Gordon Campbell | Parliament TV | Parliament Today | Video | Questions Of the Day | Search


US privacy concerns too close to home

Communications and IT Spokesperson


US privacy concerns too close to home

Revelations that the US equivalent of the GCSB has been routinely monitoring US citizens phone calls, texts and social media activity impacts directly on Kiwis, says Labour’s Communications, IT and Open Government spokesperson Clare Curran.

“The National Government is currently pushing two new laws through Parliament that would give the GCSB and other agencies here, more powers to spy on Kiwis.

“Submissions on both the Government Communications Security Bureau and Related Legislation Bill and the Telecommunications (Interception Capability and Security) Bill are due next Thursday 13 June.

“That’s not enough time for New Zealanders to consider the implications of both bills. Kiwis care about law changes that impinge on their civil rights and personal privacy. The deadline for submissions needs to be extended.

“One of the Bills is even being considered behind closed doors, with no public discussion – that’s intolerable.

“Reports say the US National Security Agency (NSA) is collecting metadata on tens of millions of US citizens phone calls. It has now been confirmed that NSA also uses a program called PRISM to access extensive user content held by Google, Facebook, Microsoft, and Apple. Although access is targeted at non-US citizens, it includes searches on US citizens too.

“With the bills before Parliament threatening to offer New Zealand agencies similar powers, people are rightly concerned.

“The Government can’t steamroll opposition and dismiss proper process on legislation as important as this,” Clare Curran said.

© Scoop Media

Parliament Headlines | Politics Headlines | Regional Headlines



Relevant Consents Gained: Government Unveils RMA Reform Package

The government has formally hauled down the flag on its attempts to alter the balance of environmental and economic priorities in the Resource Management Act, unveiling a 180-page Resource Legislation Amendment Bill containing reforms that have been largely endorsed by most political parties. More>>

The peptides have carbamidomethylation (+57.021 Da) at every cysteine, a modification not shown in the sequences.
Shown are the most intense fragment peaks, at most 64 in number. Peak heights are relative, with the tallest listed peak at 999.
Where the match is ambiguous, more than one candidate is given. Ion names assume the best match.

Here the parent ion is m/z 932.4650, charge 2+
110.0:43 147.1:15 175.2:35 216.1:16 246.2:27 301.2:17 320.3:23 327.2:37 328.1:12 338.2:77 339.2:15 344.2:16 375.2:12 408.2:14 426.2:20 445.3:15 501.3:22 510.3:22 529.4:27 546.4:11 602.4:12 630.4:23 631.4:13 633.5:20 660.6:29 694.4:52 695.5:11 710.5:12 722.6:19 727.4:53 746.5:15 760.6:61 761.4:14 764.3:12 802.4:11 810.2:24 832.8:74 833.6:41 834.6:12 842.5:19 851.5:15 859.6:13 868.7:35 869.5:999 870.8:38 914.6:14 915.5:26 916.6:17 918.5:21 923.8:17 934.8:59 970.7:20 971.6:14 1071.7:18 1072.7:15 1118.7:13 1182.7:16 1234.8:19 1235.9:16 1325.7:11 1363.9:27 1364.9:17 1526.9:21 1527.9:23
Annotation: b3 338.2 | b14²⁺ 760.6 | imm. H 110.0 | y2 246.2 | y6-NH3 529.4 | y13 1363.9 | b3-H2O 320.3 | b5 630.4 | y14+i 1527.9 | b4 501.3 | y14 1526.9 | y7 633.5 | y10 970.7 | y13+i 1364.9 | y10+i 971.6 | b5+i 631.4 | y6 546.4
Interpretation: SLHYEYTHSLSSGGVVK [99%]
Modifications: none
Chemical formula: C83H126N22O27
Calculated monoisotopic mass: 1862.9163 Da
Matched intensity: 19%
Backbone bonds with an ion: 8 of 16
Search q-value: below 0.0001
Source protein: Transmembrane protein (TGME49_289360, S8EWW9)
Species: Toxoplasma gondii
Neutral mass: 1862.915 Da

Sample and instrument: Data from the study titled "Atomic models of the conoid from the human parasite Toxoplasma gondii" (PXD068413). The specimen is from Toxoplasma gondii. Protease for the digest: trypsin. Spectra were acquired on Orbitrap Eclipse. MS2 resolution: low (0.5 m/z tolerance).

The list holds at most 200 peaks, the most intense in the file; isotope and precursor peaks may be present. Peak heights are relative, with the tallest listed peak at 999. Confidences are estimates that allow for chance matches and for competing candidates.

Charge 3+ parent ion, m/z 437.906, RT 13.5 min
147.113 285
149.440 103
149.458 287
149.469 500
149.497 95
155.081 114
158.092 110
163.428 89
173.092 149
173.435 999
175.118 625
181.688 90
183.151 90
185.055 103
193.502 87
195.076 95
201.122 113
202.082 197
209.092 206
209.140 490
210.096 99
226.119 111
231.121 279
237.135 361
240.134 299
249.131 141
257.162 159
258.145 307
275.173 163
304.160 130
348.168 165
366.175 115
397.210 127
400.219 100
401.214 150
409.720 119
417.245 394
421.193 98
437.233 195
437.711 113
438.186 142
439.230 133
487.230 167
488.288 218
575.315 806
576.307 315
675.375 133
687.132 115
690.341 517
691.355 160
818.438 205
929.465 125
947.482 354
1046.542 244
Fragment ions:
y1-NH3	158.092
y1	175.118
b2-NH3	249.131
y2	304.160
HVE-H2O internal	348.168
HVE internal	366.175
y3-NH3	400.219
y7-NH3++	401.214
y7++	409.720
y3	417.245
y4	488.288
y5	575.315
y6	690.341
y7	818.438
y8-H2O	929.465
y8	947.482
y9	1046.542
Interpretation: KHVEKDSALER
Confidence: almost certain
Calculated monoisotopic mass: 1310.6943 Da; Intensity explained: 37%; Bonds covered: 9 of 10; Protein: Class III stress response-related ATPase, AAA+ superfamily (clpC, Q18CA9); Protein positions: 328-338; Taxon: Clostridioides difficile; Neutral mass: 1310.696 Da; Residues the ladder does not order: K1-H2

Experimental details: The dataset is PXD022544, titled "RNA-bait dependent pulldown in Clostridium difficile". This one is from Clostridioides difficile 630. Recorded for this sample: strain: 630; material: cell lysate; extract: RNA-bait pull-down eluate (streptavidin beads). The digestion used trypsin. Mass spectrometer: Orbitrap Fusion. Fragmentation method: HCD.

Closing Schools And Such: Interim Redcliffs Decision Announced

“While the school’s board has argued that circumstances that could give rise to potential disruption are extremely unlikely, advice from technical experts has shown these concerns cannot be ruled out." More>>


Jane Kelsey: High Court Can’t Make Groser Provide TPPA Information Faster

‘This week we went back to court to challenge Trade Minister Groser’s stalling tactics over the release of information on the Trans-Pacific Partnership Agreement negotiations, following a High Court order that he reconsider the Official Information Act request I made last January’, said University of Auckland law professor Jane Kelsey, first applicant in the case. More>>

Werewolf 58: No Climate For Change

The last time the global community tried to take collective action on climate change the world’s leaders finally came to agree that every not-too-onerous effort should be made to hold global warming to 2°C above the pre-industrial average. At Paris, all 150 participant countries nations will have put forward their pledges... On the information available, New Zealand's is the second weakest contribution of any nation in the developed world. More>>


Lambton Quay Shutdown: Object Was Made To Look Like Bomb

Police cordoned off part of Lambton Quay Wednesday afternoon, saying that a suspicious package had been found. Buildings were evacuated and buses were detoured. The army’s explosive ordnance disposal unit was brought to the Quay. More>>


Public Sector Still Shrinking: Record Low Number Of 'Backroom Bureaucrats'

Ongoing restraint in the public sector and a focus on better frontline services has seen a further reduction in the number of core Government employees, State Services Minister Paula Bennett says. More>>


Disobeying The Law: Police Censorship Of Crime Research “An Outrage”

The Green Party is calling on Police Minister Michael Woodhouse to ensure Police scrap controversial contracts that place onerous restrictions on academic researchers’ access to Police data, the Green Party says. More>>


Get More From Scoop



Search Scoop  
Powered by Vodafone
NZ independent news